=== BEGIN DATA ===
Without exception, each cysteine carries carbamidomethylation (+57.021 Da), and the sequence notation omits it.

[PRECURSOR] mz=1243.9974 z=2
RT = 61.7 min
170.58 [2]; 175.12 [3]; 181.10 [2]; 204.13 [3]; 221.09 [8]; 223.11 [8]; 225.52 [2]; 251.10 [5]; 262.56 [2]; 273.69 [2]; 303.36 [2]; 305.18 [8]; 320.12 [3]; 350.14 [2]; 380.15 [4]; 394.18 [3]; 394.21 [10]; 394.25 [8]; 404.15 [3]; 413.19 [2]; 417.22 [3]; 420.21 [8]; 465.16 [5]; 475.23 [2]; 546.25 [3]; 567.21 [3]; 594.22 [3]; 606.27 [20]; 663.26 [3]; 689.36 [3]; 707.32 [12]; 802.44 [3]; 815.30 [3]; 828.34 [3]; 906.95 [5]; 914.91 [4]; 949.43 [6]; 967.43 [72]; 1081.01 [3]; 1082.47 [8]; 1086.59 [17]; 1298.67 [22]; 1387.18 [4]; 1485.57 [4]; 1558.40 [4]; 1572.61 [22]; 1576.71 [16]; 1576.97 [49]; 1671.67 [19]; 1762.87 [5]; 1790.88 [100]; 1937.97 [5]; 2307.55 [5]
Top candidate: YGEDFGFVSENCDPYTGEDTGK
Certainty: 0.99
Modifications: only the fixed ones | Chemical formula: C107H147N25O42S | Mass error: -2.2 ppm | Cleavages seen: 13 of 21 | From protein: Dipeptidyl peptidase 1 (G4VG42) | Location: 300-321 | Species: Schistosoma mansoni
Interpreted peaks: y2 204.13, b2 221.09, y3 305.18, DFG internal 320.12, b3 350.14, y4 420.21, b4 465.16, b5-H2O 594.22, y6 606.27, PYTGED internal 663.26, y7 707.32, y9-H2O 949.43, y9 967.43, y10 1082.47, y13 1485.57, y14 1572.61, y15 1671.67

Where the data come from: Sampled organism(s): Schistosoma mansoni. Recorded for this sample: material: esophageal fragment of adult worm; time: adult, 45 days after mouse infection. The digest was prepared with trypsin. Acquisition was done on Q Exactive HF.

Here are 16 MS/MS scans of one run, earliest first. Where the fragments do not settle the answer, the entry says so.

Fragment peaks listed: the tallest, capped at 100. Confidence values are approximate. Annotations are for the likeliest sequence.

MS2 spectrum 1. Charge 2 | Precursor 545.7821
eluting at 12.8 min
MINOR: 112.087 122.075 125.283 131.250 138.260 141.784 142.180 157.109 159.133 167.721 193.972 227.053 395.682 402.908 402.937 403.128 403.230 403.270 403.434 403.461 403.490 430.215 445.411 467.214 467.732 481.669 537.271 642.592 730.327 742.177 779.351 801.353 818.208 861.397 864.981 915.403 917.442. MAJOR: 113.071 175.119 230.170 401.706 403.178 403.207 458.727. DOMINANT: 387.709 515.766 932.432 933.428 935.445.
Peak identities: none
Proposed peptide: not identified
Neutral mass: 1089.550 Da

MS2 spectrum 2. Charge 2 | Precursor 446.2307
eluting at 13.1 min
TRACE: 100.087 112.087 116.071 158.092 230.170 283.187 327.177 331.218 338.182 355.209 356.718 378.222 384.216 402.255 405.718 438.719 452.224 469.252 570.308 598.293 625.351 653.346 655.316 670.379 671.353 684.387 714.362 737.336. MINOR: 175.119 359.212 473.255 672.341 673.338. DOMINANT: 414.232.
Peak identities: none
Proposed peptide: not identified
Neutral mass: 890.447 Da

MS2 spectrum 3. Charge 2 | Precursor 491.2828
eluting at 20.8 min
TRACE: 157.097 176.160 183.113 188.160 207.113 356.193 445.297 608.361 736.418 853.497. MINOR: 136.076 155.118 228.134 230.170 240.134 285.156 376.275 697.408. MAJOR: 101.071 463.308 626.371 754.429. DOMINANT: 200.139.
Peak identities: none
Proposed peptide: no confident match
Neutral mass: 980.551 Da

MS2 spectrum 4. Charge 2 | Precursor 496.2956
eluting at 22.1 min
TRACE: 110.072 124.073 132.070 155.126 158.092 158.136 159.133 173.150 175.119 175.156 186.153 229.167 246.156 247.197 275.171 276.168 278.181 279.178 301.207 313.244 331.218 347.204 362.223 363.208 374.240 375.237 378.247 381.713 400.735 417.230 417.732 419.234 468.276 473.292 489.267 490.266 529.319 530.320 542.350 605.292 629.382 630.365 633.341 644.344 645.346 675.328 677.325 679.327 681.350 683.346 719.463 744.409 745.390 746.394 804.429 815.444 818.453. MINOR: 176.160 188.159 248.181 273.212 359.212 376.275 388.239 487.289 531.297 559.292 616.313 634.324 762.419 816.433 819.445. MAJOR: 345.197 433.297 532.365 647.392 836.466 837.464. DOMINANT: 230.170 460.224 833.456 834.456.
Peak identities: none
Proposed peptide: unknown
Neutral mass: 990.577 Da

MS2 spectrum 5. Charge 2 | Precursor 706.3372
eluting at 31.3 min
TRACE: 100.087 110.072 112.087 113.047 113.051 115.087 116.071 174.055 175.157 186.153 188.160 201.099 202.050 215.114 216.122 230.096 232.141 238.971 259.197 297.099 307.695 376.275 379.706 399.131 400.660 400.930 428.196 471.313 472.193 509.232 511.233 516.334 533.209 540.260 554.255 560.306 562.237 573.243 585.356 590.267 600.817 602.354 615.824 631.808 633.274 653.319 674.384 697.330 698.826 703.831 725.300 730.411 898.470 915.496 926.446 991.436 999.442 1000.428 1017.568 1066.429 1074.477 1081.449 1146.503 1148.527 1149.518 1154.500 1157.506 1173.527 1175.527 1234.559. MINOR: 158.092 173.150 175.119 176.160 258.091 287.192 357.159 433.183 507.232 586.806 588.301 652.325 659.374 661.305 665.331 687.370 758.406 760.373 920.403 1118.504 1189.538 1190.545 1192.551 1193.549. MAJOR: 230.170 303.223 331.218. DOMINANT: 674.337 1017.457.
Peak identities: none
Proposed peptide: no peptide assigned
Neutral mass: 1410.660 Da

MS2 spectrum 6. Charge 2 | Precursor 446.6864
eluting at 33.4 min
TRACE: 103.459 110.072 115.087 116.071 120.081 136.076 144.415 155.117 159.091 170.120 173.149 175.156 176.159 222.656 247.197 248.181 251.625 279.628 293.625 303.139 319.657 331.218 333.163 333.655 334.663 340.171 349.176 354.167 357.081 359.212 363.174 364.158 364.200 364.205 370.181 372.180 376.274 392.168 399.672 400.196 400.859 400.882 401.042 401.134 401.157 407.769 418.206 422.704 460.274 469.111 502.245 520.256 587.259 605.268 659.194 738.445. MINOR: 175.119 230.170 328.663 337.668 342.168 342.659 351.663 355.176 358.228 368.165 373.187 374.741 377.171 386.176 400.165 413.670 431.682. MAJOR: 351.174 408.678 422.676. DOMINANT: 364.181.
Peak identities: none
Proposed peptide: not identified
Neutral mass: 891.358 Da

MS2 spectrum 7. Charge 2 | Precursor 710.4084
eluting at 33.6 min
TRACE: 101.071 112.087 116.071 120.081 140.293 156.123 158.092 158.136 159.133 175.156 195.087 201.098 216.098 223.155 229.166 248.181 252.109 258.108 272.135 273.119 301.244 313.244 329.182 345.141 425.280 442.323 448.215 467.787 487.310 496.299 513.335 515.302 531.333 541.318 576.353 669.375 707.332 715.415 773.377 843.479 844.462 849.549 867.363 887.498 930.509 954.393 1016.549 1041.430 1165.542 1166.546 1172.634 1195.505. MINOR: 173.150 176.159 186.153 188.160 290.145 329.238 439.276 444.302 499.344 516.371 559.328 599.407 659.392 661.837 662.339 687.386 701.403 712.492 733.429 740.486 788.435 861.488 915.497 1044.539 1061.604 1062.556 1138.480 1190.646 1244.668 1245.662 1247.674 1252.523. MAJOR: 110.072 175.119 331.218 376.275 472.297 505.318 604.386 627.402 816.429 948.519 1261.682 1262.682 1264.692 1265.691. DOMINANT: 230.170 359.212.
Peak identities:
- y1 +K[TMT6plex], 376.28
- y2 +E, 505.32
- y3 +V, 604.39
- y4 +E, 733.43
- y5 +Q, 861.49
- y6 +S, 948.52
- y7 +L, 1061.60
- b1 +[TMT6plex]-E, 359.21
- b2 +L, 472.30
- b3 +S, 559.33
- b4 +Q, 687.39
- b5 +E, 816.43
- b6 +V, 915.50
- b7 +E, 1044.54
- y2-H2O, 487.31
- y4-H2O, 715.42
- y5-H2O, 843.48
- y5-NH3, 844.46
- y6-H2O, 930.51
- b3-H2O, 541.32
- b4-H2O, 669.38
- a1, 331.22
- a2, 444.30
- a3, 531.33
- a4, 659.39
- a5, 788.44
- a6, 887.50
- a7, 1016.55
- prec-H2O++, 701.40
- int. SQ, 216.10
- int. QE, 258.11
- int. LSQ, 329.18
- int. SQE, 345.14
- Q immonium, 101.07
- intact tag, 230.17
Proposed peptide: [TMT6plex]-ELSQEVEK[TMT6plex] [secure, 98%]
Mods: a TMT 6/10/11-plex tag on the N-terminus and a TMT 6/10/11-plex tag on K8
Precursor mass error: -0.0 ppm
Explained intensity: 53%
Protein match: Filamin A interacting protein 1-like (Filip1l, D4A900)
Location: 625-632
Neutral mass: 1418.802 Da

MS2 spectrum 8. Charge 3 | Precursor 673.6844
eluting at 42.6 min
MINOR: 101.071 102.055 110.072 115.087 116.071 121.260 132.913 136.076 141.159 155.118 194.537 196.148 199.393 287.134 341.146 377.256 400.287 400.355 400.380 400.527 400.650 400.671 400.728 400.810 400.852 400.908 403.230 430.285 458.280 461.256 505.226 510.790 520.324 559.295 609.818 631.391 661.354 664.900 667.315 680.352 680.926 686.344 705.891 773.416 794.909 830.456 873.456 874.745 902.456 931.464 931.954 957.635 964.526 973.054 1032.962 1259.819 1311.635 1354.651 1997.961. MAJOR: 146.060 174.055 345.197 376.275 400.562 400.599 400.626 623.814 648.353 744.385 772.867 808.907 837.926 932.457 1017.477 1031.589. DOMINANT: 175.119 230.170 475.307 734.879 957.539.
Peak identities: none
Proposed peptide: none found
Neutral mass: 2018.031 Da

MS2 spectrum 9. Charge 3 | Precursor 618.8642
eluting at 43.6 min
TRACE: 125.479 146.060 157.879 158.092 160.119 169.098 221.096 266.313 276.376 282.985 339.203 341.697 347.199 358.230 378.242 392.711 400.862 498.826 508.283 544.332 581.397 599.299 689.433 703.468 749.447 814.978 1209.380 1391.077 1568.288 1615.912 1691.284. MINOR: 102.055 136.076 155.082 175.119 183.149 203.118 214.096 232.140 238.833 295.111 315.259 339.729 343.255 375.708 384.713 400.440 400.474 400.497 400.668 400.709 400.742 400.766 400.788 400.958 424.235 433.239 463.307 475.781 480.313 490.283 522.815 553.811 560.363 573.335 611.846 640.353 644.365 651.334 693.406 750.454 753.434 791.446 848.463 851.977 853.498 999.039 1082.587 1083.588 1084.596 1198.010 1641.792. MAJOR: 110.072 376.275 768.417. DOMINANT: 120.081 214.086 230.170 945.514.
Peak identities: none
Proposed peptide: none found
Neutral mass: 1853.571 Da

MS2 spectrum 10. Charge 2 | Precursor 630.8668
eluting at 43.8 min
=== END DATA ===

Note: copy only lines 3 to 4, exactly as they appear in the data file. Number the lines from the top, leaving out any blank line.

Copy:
RT = 61.7 min
170.58 [2]; 175.12 [3]; 181.10 [2]; 204.13 [3]; 221.09 [8]; 223.11 [8]; 225.52 [2]; 251.10 [5]; 262.56 [2]; 273.69 [2]; 303.36 [2]; 305.18 [8]; 320.12 [3]; 350.14 [2]; 380.15 [4]; 394.18 [3]; 394.21 [10]; 394.25 [8]; 404.15 [3]; 413.19 [2]; 417.22 [3]; 420.21 [8]; 465.16 [5]; 475.23 [2]; 546.25 [3]; 567.21 [3]; 594.22 [3]; 606.27 [20]; 663.26 [3]; 689.36 [3]; 707.32 [12]; 802.44 [3]; 815.30 [3]; 828.34 [3]; 906.95 [5]; 914.91 [4]; 949.43 [6]; 967.43 [72]; 1081.01 [3]; 1082.47 [8]; 1086.59 [17]; 1298.67 [22]; 1387.18 [4]; 1485.57 [4]; 1558.40 [4]; 1572.61 [22]; 1576.71 [16]; 1576.97 [49]; 1671.67 [19]; 1762.87 [5]; 1790.88 [100]; 1937.97 [5]; 2307.55 [5]